Role reversal, in which each spouse does something characteristic of the other, is another way to resolve financial differences. For example, a hoarder might indulge in a spur-of-the-moment purchase, or a spender might slip some money into an envelope and put it aside. Then you can compare notes and reward yourselves (not necessarily with money).
And if all else fails, you can always hire a bookkeeper.
3. Taking risk -- or not. One of you treasures the safety of a bank certificate of deposit, while the other wants to take a flier on biotech stocks. Often it's men who are the risk-takers -- sometimes to a fault -- perhaps because they feel more confident in their ability to earn back any losses.
You can come to terms with different tolerances for risk if each of you realizes it doesn't have to be all or nothing. To control an impulsive investor, set a limit on how much he or she can risk -- say 10% of your assets. If you're reluctant to move beyond the safety of a bank, take it one step at a time by investing in an index mutual fund -- such as Vanguard's Total Market Index fund, which spreads the risk by investing in the entire stock market.
If you still can't reach an amicable agreement, you might seek investment advice from a neutral third party, such as a financial planner, who can act as a buffer to absorb some of the worry -- and any blame.
4. Merging your assets. To pool or not to pool? There's no single right answer to that question, as long as at least one of you is responsible for paying the bills and you're both comfortable with the system you've chosen.
For the sake of convenience, expect to meet each other halfway. It's easier to pay household bills from a joint account, for example, to which you both contribute based on your income. Nowadays, with the tendency of both spouses to be employed when they marry and to continue working, it's understandable if you each want to have a savings or checking account of your own as well, so you can spend money with no questions asked.
Women shouldn't fall into the pattern of taking over management of day-to-day concerns while their husbands make the big decisions about saving for college or investing for retirement, for example. He doesn't necessarily know anything more about these subjects than she does. And each person should be privy to the big picture in order to be an equal financial partner in the relationship.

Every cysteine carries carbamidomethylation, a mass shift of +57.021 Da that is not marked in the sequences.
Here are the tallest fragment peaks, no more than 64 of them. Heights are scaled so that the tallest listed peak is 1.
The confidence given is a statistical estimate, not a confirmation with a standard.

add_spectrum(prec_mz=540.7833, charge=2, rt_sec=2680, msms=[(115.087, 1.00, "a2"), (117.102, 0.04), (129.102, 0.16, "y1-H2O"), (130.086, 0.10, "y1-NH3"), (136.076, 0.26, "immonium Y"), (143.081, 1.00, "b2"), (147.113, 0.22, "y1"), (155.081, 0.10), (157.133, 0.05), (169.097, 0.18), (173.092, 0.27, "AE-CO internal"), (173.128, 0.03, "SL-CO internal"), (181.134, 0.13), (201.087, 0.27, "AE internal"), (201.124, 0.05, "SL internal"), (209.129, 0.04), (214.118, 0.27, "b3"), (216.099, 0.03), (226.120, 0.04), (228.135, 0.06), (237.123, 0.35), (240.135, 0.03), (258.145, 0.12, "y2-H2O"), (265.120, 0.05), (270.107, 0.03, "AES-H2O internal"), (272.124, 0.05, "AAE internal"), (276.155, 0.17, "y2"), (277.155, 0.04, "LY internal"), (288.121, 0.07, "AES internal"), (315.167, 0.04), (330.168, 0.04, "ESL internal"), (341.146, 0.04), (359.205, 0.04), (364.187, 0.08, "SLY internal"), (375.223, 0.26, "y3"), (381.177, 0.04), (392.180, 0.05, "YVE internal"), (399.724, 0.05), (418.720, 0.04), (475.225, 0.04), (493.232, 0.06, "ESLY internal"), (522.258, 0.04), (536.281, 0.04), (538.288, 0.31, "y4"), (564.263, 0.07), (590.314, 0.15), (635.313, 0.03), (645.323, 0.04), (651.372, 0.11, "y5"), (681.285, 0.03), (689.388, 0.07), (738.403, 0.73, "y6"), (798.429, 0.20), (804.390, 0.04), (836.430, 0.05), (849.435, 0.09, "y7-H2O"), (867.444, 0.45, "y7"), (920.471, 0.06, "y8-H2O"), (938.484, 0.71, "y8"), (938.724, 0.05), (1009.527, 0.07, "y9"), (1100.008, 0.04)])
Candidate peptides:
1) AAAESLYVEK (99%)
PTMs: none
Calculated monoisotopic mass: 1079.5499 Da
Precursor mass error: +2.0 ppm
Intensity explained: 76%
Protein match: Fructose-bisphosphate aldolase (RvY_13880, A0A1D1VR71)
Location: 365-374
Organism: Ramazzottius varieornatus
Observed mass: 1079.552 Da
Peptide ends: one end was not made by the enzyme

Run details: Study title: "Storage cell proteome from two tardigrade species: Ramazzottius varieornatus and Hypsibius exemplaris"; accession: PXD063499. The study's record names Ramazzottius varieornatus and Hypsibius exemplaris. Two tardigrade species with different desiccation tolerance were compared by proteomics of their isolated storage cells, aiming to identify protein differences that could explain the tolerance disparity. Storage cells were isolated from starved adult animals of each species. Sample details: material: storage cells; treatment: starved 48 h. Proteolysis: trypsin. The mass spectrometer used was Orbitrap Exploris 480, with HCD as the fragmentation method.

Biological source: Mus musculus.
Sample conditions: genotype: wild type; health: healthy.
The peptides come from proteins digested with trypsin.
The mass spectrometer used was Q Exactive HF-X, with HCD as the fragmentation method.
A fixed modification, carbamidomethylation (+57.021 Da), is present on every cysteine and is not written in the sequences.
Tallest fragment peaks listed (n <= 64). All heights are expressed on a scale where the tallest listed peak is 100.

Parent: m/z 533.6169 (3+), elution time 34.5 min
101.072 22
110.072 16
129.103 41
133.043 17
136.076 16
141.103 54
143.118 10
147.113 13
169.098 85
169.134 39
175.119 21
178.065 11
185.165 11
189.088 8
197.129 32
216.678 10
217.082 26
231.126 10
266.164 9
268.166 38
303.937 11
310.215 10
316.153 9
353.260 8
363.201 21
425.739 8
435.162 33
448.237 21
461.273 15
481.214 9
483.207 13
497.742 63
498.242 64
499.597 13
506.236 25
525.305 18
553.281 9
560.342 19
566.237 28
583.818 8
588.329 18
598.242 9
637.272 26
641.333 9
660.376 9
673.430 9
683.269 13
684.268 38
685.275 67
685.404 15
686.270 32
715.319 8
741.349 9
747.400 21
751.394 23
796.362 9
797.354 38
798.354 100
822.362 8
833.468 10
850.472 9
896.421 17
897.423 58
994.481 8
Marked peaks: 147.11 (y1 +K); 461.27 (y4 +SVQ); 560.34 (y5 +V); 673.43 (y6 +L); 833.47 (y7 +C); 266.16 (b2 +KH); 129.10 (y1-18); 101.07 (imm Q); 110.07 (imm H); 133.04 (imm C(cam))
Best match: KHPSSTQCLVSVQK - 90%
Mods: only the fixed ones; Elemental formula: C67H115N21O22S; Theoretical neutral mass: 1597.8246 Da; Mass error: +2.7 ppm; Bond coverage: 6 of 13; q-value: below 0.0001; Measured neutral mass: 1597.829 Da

Now let's return to the three financially dysfunctional couples I introduced earlier. Can their marriages be saved -- or should they even take place? Yes, if the couples are willing to follow the advice I've outlined.
For Don and Louise, who chafe at each other's spending habits, the solution is separate "slush funds" with an agreed-upon amount of money that each of them can spend with no questions asked. But they should have a single account for household expenses, and they should consult with each other about major household purchases above a certain amount.
Carlos and Maria, whose relationship was strained because Carlos, the breadwinner, criticizes Maria for being unable to stay within the allowance he gives her, could benefit from role reversal. He should become more familiar with the bills she's struggling to pay. She might consider a part-time job that would help the family finances and raise her standing in their relationship.
Peter and Gabrielle need to talk more about their goals to make sure they're in the open, and in sync. Gabrielle assumed that Peter would want her to re-create the meals, and the environment, of his home country. If that's not important to him, she'd be better off spending time and money on other things that have a higher priority with both of them.
In each relationship, communication and mutual respect would go a long way toward making a successful marriage.
Janet Bodnar is editor-at-large of Kiplinger's Personal Finance, a position she assumed after retiring as editor of the magazine after eight years at the helm. She is a nationally recognized expert on the subjects of women and money, children's and family finances, and financial literacy. She is the author of two books, Money Smart Women and Raising Money Smart Kids. As editor-at-large, she writes two popular columns for Kiplinger, "Money Smart Women" and "Living in Retirement." Bodnar is a graduate of St. Bonaventure University and is a member of its Board of Trustees. She received her master's degree from Columbia University, where she was also a Knight-Bagehot Fellow in Business and Economics Journalism.